Do you have 'election stress disorder'? Learn to cope with the anxiety produced by today's politics
The midterm elections have created an emotionally charged situation for people on both sides of the political aisle. All of that worry and stress can erode mental health and wellbeing. In this NewsMD "Health Fusion" column, Viv Williams shares tips from a University of Minnesota expert about managing election stress.
ROCHESTER — As a health reporter, I don't cover a lot of politics. But I feel as if I have to jump in because the emotional intensity of the midterm elections and party politics leading up to it have put the mental health and well being of many people at risk. People and politicians are scared, passionate and mad at each other. Some of the mudslinging that's going on would almost be entertaining if the stakes weren't so high.
Before I get into the crux of this column — the real health problems that can develop from being stressed out, anxious and depressed about the political scene and what you can do about them — I want to mention what I learned about the history of mudslinging from an online article . I find it fascinating and, in a way, hopeful. At least we haven't gone quite as far as they did during the 1892 presidential election. But even back then, they realized how dangerous stress can be to your health. Below is an excerpt from the article at study.com.
"(The) 1828 U.S. presidential election saw incumbent President John Quincy Adams' supporters calling Andrew Jackson's mother a prostitute, his wife a whore and Jackson a murderer and a cannibal. Jackson, whose wife died of a heart attack suspected to have been caused by the stress of the mudslinging accusations, became president."
A cannibal? Really? Wow. That's pretty outrageous and false. (I hope!) But the health issues that can result from rumor-induced stress and other types of emotional stress are real. The Centers for Disease Control and Prevention website notes that stress can cause stomach issues, sleep problems, rashes and headaches, and it can worsen existing physical and mental conditions including alcohol and drug abuse.
Health and medical experts have given the stress and anxiety associated with recent elections a name — election stress disorder. It's not a clinical diagnosis or official medical term, but the idea makes sense because a lot of people are emotionally overwhelmed.
Dr. Mustafa al'Absi is a professor in the University of Minnesota Medical School with expertise in stress and addictive behaviors.
"There's something that's called anticipation stress, which is a very bad thing," says al'Absi. "Sometimes it's worse than the event itself. For example, when you're going to have a test, you worry about the test, you have problems sleeping, you don't eat well and you're tense. But once the test is in front of you, half of that stress is gone even before you read the questions."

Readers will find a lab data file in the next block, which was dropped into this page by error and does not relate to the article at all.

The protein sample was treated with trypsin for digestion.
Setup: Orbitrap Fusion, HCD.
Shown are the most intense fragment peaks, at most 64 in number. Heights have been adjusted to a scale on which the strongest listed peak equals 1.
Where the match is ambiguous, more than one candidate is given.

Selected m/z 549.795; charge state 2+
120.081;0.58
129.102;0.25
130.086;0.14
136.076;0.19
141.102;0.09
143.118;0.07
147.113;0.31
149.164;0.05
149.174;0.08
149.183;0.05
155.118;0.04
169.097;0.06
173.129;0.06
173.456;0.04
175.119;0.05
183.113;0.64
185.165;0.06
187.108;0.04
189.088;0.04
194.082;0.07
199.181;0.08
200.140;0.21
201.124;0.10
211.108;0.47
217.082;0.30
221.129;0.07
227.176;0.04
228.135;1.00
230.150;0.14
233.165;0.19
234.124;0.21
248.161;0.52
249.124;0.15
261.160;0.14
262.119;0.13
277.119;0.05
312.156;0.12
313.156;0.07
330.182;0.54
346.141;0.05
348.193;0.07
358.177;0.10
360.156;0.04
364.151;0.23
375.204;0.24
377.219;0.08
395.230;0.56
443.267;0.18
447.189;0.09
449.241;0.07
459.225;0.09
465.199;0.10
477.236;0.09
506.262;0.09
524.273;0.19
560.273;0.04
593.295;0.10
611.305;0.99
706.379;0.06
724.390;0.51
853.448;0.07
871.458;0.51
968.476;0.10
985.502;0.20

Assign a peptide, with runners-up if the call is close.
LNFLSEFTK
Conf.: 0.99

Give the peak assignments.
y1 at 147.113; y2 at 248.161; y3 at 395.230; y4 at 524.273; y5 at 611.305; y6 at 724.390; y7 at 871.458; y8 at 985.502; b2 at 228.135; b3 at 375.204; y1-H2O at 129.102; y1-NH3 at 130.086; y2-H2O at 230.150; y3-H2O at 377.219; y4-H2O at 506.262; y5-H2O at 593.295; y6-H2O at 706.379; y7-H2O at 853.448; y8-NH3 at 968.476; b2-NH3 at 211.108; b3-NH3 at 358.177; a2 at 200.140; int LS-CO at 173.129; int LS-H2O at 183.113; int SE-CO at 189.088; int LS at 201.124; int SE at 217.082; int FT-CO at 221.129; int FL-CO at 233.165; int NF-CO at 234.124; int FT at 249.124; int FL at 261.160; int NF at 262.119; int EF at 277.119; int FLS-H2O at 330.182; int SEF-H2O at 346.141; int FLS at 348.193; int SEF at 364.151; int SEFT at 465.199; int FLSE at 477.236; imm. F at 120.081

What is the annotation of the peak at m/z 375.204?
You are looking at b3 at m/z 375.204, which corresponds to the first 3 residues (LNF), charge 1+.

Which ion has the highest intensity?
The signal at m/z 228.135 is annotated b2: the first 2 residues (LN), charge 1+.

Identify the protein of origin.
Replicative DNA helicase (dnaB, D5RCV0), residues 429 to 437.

Al'Absi says that the same thing happens before an election. People get so worried about election results and being dissatisfied with those results that they become overwhelmed with stress and anxiety. He says that if you become anxious to the point where it disrupts your life and relationships, consider seeking professional help from a health care provider. And he recommends practicing coping strategies that can help to break the cycle of stress.
"The best thing to do is to distract yourself, and it can be done in many ways, said al'Absi. "It's a matter of breaking the cycle between triggers and what comes after, which is the response. Small things can go a long way in breaking the cycle and reducing stress and anxiety."
- Deep breathing
- Positive social interactions
- Taking a walk
- Turning off the flow of news information on social media and other outlets.
"And if you don't get your results, remember that there will be a next time," al'Absi said. "Think about what's important in your life and what's important to your community as a whole. Think about the big picture. The big picture is bigger than any of the results of any single election cycle."
He also says that casting a ballot may help you feel as if you're part of that bigger picture.
Follow the Health Fusion podcast on Apple, Spotify and Google podcasts. For comments or other podcast episode ideas, email Viv Williams at firstname.lastname@example.org. Or on Twitter/Instagram/FB @vivwilliamstv.